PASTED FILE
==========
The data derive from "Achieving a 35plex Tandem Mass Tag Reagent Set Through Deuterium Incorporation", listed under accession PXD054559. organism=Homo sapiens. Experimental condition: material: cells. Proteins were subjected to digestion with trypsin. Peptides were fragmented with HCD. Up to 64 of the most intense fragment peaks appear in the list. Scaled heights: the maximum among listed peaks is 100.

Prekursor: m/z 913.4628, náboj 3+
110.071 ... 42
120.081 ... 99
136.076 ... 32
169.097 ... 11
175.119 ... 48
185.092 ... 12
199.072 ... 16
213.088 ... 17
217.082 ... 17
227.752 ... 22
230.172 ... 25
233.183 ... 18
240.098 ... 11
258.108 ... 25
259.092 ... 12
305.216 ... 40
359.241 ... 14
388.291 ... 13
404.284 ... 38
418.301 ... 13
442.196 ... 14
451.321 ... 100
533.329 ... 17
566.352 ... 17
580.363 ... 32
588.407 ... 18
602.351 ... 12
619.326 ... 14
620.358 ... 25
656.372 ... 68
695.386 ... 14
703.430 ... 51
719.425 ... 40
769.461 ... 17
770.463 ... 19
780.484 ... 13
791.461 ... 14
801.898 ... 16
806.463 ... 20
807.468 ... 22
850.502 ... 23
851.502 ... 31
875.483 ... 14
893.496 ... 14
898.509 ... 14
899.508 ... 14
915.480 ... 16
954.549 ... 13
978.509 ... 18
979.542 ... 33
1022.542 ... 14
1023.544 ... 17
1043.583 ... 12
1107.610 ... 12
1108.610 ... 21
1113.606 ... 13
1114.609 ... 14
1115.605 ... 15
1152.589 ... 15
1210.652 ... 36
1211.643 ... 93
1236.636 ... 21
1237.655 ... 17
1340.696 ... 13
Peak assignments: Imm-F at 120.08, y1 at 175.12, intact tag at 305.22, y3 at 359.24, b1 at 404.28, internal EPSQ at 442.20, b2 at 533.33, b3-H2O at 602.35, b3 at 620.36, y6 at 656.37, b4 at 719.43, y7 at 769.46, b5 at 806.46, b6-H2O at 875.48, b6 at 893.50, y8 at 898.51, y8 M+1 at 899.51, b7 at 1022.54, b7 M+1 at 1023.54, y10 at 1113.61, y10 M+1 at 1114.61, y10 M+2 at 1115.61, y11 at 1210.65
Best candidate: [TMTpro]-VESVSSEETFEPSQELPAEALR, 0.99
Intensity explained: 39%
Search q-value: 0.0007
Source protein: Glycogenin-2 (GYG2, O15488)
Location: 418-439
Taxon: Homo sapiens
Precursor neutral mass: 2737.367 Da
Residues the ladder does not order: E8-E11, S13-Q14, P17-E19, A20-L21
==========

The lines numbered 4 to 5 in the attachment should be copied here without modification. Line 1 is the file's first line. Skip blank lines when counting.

120.081 ... 99
136.076 ... 32